When TV Land came to me and said, “Show us a side that we haven’t seen yet” it’s that side. Like when people go get coffee they come back with coffee and sugar, while I come back with coffee, Sugar in the Raw and 5 business cards. Or where people go to get coffee and nobody says anything to them, they come up to me and say “Hey, how’s it going? How come you’re not smiling? I didn’t know you lived around here, where do you live?” It’s like they feel like they know you but they overstep the bounds of respect.
I thought that would be a funny place. One where people say things and don’t even realize they’re saying it. Like I was at this restaurant and this guy at the table next to me was saying, “That’s not him.” He goes, “No, that guy’s older than him. That’s not him.” I’m like, “Mother fucker, I can hear you! Like dude you’re not whispering, you’re talking about me and I’m right here.”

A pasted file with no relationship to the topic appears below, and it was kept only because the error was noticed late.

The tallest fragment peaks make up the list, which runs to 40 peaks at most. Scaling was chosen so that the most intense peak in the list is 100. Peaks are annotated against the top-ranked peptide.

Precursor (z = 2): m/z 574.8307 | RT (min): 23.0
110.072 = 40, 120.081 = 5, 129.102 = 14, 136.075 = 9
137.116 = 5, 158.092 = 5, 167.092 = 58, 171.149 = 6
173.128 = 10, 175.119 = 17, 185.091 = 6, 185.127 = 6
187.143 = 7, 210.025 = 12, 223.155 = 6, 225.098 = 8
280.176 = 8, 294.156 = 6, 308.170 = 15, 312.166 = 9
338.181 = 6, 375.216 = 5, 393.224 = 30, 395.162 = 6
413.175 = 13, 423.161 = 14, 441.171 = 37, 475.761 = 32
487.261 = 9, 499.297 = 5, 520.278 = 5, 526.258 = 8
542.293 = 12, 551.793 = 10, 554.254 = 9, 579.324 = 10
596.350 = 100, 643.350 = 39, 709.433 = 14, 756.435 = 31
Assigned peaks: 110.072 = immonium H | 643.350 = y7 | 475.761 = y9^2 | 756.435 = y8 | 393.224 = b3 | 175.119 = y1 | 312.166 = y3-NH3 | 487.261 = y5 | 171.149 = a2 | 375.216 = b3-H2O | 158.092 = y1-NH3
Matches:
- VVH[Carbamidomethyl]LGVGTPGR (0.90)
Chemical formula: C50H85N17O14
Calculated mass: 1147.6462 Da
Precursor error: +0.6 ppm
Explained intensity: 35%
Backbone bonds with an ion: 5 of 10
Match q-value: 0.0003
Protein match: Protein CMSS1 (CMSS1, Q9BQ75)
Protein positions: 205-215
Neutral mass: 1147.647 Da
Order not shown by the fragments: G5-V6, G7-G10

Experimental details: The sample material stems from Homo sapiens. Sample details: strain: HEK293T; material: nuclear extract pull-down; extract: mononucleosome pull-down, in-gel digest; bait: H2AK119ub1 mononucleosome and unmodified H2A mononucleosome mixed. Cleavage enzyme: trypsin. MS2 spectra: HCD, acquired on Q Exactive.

What’s it like with a show that blurs the line between your real life like that? Was your daughter cool with the idea of the show? Well, my daughter wasn’t cool with it at the beginning. She has her own aspirations to act and I told her, “If you want to act and want to be an actress and do things, every actor or anybody creative pulls from some experience. Some stories are written of personal lives and every actor has to tap into their own life to get to a place of emotion - both humor and tragedy. Conveying emotions is part of being an actor. I said you can’t have the spoils and not realize where I get it from. This isn’t the first show where I’ve pulled from my real life, I’ve done it on every show.